To take a classic example, in the field of remote sensing to identify slums, it is relatively common to see that implicit assumption that what defines a slum is the area’s morphology, that that definition is by the city planners and not the residents, and how locals interpret the area or the boundaries of the neighbourhood may differ completely. The ethical problem, beyond epistemology, is what can then be done in terms of policy based on the answers that that research provides.

To go back to  that paper that caused the controversy about identifying people’s sexual orientation from profile pictures downloaded from a dating site. It’s based on a pre-natal hormone theory of sexual orientation, which is a massive assumption in and of itself.  Even the responses to the article have basically boiled down to ‘AI can predict sexuality’, even though that’s blatant generalisation and doesn’t look at who was actually in the dataset (every single non-straight person? Only white people?). That, and then the fact that they basically ‘built the bomb to warn us of the dangers’, has a lot of assumptions about your view of ethics in the first place.

Like my 10th grade history teacher used to say, to assume makes an ASS of U and ME. (Thanks Mr. Desmarais)

More precisely, to assume without making the assumptions explicit. Not clearly articulating what your assumptions are is a *methodological* problem for empirical research, with ethical *implications*. Unexamined assumptions mean bad science. Confounding variables and all that.

For reference, in statistics there is an entire elaborate, standardized system of dealing with assumptions by codifying them into different tests. You apply one statistical test, which has a particular name, because of the assumptions you have – i.e. I assume this data has a normal distribution.

If you’re using mixed methods, it becomes much harder to have a coherent system to talk about assumptions because the questions that are asked may not yield data that is amenable to statistical analyses and therefore cannot be interpreted with statistical significance.

All the all the more important here to make assumptions explicit so they can be discussed and scrutinized.

Some ethical concerns can be dealt with more easily when we remember methodological scrutiny and transparency, bringing research back to the possibility of constructive criticism and not only fast publication potential.

How this process is dealt with currently in academia is ethical review, hence the call for ‘ethical watchdogs’.

Thing is, In terms of the process of doing science in academic settings, ethical review is often the final check before approval to carry out the research. When I did my BSC. In psychology, sending the proposal to the ethics review board felt like an annoyingly mandatory tick-box affair.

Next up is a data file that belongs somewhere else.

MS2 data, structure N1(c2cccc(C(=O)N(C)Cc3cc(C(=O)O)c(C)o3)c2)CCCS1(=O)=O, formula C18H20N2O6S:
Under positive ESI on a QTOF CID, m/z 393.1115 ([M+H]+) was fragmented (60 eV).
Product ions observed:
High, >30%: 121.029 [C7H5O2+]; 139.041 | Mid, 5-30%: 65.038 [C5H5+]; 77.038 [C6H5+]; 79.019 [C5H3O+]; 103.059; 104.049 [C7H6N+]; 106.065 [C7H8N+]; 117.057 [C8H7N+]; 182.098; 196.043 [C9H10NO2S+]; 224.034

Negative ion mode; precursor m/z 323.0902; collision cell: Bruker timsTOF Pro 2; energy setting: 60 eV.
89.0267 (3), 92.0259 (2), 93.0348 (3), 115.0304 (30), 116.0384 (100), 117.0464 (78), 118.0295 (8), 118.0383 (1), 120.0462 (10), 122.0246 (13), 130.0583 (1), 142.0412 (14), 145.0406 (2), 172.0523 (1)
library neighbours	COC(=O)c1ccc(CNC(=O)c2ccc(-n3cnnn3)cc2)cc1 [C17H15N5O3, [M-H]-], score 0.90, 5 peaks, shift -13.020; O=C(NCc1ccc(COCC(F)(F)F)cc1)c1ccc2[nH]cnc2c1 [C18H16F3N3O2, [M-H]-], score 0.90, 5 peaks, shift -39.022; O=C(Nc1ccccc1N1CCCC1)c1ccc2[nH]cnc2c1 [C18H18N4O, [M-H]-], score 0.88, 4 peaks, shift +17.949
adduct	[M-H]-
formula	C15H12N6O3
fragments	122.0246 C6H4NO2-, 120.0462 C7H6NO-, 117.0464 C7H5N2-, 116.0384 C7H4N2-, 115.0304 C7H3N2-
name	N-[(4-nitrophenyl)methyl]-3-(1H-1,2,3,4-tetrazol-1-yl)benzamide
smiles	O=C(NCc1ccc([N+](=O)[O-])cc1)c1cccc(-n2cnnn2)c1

The problem with this end-of-the-line ethical review is:

  • It’s not clear why the ethics is important to actually carry out the research
  • If the ethics board declines, you’re essentially back to the drawing board and have to start again.

Particularly under the pressure for fast publication, there aren’t many incentives to do good ethics unless you’re concerned about it from the outset.


Image result for assumptions cartoon


What if we shifted the focus from ethics as an evaluation to ethics as methodology?

Rather than having an ethics review at the end of the process of formulating hypotheses and research proposals, could there be a way to incorporate an ethics review in the middle of the ‘research life cycle’?

One would then get feedback not only on the ethics but it could provide the opportunity to explain the research’s unexamined assumptions which ultimately makes for better science.

I understand this ideal situation implies quite a significant shift in institutional processes which are notorious for moving about as fast as stale syrup. Perhaps instead there could be a list of questions researchers could ask themselves to as a self-evaluation?

In this way, you could open an entryway to an ethical discussion as a question of methodology, rather than ontology or ethics per se, which are far too easily just troubled waters in terms of interdisciplinary discussions.

Do you know of any examples of structurally incorporating these ideas as a way to effective multidisciplinary dialogue?


My thanks go to my colleague who sparked this discussion and thought it through with me, who for reasons of their position, will remain anonymous.


The time Freud reminded me that vulnerability and open discussion go hand in hand

Cronenberg’s film A Dangerous Method tells the story of the relationship between Carl Jung, Sigmund Freud, and Jung’s patient-turned-lover-turned-colleague, Sabina Spielrein. There’s a particularly striking scene when Jung and Freud are chatting on a steamboat to America. Jung shares one of his dreams, which they analyse together, and it represents the changing nature of their relationship. Jung then asks Freud to share a dream of his own. Freud declines, saying something along the lines of ‘I had a dream, rather rich and complex, but I don’t think I should share it, for I fear undermining my authority’.

It hit me like a brick.